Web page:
Key Takeaways

  • We all have a role to play in ensuring that Census 2020 engages not just some individuals—but everyone.

  • Listen to how government agencies and officials, nonprofits, advocacy organizations, and philanthropy are educating communities about how the Census will impact essential services for older adults and their families.

  • Download the slides from NCOA's webinar held February 27, 2020. 

The U.S. Constitution mandates that every 10 years, the federal government count every resident—helping to inform how nearly $900 billion in federal resources are distributed to communities across the country and how political districts are drawn.

By 2030, all baby boomers will be older than 65, and 1 in every 5 residents will have reached retirement age. However, many older adults live in areas marked with high poverty rates, rural communities, and in areas with high rates of rental housing—making them among the Census Bureau’s “hard-to-count” populations. In 2010, it was reported that the Census missed an estimated 1.5 million people in its count, with the South – led by the District of Columbia, Texas, Georgia, Virginia, North Carolina and Florida, encompassing areas more likely to have people who were missed.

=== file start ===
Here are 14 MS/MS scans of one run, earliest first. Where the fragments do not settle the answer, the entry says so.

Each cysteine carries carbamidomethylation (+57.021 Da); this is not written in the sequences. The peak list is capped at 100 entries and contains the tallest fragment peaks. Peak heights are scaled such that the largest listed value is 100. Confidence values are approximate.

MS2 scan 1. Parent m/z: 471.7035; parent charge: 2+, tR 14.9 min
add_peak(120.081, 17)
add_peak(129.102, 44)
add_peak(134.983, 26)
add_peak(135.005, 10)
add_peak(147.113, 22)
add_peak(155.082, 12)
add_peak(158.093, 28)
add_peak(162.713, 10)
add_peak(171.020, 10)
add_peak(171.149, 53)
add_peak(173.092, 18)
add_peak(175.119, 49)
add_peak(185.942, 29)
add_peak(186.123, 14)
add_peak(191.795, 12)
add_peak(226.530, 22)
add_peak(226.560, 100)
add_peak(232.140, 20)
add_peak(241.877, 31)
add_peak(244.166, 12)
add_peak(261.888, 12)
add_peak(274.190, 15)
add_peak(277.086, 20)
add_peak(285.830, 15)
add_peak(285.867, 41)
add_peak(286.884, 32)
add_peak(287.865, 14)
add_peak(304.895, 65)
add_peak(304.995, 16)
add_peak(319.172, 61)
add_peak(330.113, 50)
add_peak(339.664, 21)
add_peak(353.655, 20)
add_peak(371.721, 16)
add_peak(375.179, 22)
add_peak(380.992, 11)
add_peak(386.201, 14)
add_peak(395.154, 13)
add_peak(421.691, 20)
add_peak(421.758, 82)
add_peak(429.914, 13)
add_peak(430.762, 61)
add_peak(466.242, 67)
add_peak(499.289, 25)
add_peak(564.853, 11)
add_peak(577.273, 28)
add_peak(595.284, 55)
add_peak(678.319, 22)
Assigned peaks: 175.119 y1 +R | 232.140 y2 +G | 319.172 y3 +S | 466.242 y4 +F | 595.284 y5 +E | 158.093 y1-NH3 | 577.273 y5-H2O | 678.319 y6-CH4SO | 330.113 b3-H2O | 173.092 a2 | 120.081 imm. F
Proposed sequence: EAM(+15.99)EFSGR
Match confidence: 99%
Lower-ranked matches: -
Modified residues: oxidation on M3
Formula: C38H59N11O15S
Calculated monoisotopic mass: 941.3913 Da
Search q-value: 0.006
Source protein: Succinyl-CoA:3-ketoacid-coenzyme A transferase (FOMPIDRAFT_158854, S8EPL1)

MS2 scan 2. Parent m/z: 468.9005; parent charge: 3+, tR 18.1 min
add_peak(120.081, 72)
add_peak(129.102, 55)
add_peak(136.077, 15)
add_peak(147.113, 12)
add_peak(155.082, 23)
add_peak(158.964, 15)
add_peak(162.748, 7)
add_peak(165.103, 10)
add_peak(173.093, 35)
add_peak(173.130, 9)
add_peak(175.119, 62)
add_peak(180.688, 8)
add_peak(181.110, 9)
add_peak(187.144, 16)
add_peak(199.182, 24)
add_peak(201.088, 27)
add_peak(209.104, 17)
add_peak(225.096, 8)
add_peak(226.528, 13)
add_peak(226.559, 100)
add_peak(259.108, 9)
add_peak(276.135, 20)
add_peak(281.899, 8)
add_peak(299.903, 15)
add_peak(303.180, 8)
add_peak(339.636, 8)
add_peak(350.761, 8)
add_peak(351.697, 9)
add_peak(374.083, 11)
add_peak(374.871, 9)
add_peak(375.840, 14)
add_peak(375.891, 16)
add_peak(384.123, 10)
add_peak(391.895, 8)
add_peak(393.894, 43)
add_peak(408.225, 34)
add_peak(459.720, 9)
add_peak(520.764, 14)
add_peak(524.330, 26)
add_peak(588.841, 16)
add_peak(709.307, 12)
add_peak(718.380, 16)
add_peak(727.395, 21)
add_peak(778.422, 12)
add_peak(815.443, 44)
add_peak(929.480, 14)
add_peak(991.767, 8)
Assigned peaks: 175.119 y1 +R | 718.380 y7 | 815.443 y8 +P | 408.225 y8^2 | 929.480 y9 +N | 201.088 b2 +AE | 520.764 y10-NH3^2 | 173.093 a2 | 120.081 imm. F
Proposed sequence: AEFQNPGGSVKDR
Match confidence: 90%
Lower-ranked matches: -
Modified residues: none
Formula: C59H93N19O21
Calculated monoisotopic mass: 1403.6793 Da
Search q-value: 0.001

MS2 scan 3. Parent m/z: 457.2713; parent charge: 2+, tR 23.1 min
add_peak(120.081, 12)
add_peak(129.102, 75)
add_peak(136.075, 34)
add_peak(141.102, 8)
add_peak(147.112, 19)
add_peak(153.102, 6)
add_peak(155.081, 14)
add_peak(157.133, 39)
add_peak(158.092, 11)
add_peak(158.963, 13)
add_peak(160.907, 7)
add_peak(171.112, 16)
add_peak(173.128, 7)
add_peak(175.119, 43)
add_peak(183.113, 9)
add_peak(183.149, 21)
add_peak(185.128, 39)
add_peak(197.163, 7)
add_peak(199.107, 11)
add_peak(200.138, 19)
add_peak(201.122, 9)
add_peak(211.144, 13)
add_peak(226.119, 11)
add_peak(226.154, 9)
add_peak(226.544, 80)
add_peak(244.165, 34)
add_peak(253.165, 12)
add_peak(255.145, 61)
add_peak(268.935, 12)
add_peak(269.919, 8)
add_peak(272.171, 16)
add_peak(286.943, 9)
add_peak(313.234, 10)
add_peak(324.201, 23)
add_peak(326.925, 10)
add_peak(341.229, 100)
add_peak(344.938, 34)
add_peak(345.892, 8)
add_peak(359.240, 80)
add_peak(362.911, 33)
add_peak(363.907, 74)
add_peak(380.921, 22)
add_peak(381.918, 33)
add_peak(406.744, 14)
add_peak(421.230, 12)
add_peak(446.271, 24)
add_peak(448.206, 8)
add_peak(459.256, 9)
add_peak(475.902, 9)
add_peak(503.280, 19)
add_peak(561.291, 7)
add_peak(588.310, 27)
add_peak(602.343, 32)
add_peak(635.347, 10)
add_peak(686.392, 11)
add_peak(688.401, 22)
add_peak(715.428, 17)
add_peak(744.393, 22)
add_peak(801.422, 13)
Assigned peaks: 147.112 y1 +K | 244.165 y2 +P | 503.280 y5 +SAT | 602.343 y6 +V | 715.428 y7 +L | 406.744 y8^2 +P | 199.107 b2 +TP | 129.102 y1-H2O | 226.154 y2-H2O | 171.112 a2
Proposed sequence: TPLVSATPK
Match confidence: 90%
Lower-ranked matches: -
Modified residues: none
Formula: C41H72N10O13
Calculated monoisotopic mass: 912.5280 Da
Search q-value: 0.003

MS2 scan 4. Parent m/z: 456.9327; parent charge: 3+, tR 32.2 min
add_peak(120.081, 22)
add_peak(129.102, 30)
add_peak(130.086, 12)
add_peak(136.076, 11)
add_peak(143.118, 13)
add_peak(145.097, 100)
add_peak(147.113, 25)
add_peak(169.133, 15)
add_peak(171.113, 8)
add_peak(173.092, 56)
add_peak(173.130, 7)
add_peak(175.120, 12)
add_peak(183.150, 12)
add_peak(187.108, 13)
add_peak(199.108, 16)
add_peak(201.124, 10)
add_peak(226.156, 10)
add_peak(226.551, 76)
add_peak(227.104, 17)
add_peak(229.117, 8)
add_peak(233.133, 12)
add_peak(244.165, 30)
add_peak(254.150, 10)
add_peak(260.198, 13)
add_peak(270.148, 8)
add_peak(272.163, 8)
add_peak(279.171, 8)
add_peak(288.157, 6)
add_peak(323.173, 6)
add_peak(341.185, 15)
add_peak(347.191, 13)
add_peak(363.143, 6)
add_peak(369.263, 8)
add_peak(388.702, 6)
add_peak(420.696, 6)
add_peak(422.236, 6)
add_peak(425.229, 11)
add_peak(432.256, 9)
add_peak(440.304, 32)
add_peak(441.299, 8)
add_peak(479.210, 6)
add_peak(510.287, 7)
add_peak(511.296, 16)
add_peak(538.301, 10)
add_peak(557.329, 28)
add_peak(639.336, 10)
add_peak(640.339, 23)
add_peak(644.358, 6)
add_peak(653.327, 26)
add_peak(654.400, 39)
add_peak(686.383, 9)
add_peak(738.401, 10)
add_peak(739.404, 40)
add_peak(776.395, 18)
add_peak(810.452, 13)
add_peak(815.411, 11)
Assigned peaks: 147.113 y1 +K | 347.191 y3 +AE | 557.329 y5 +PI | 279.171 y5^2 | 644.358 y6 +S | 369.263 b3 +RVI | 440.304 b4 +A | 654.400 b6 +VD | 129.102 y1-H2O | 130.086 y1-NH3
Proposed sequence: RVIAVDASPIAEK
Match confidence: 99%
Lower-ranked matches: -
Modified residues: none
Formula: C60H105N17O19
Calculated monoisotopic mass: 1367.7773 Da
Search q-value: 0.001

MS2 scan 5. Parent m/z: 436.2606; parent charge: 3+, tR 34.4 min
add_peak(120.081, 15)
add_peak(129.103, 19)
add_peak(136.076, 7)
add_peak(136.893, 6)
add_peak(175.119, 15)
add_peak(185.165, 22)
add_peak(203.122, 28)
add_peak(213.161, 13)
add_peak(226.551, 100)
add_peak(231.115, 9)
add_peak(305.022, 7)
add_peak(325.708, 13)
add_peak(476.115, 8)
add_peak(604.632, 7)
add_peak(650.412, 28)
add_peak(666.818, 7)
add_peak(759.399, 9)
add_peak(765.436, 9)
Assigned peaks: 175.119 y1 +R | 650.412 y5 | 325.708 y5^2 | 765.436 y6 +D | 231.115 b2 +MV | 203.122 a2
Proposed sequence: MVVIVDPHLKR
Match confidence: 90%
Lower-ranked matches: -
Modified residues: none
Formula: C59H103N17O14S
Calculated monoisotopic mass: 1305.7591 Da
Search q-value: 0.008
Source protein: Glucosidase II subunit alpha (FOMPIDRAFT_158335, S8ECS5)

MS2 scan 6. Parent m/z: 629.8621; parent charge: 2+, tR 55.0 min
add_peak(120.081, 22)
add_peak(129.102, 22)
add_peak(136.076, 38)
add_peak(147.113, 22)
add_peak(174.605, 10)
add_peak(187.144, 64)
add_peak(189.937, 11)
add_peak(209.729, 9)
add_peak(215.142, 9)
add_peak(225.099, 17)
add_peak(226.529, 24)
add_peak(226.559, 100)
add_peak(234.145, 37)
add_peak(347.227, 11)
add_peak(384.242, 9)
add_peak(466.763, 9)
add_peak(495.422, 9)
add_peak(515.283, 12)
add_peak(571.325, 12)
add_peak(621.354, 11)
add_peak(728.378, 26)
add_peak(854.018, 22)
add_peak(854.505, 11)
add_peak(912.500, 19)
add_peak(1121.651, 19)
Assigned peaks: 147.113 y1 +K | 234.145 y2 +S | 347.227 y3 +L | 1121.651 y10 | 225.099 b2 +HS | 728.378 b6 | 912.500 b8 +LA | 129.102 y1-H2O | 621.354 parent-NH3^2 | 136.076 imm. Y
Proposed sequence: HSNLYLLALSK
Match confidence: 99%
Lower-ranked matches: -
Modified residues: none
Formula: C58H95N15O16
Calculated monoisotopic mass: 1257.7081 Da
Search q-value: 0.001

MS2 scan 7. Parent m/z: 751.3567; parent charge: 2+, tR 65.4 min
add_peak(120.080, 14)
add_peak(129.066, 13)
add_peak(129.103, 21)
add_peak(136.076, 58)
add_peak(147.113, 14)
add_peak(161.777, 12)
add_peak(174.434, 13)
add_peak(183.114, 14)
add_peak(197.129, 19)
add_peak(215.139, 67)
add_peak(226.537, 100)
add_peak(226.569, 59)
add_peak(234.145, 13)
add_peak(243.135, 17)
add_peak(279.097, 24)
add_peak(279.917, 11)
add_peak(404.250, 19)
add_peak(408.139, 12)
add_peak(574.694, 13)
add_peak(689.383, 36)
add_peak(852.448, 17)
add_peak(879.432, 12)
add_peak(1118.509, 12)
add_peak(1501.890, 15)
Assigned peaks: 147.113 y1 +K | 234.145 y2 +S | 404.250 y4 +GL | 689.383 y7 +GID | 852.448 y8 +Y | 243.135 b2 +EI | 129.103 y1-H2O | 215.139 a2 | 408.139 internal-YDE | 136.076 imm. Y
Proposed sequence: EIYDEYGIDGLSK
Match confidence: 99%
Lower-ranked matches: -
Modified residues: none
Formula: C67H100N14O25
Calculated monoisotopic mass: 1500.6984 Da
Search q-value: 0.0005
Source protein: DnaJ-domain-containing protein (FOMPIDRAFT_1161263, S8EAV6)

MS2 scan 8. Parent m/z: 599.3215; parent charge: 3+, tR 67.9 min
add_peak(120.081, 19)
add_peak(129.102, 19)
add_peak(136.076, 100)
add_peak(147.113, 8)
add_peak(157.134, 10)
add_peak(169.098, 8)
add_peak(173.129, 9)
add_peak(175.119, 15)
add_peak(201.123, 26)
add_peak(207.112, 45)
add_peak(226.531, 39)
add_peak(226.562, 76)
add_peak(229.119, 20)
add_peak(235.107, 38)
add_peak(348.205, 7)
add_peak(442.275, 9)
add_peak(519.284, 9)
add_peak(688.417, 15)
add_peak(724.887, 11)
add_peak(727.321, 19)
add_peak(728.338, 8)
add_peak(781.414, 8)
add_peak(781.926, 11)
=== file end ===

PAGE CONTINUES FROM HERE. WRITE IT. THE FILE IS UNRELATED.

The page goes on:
Hear from NCOA, in partnership with the U.S. Census Bureau, Rep. Marc Veasey’s Office (TX-33), Together We Count Colorado, and The Miami Foundation for a Greater Miami to understand efforts to ensure that the country’s most vulnerable are included.

Speakers included:

  • Jenny Hatran Aramony, National Partnership Program, U.S. Census Bureau, Department of Commerce
  • The Office of U.S. Congressman Marc Veasey (TX-33)
  • Lindsey Linzer, Senior Director of Programs and Grants Administration, The Miami Foundation (Miami, Florida)
  • Rosemary Rodriguez, Executive Director, Together We Count, (Colorado)

Moderator: Vivian Nava-Schellinger, J.D., Associate Director, Strategic Partnerships & External Affairs, National Council on Aging

Listen to the recording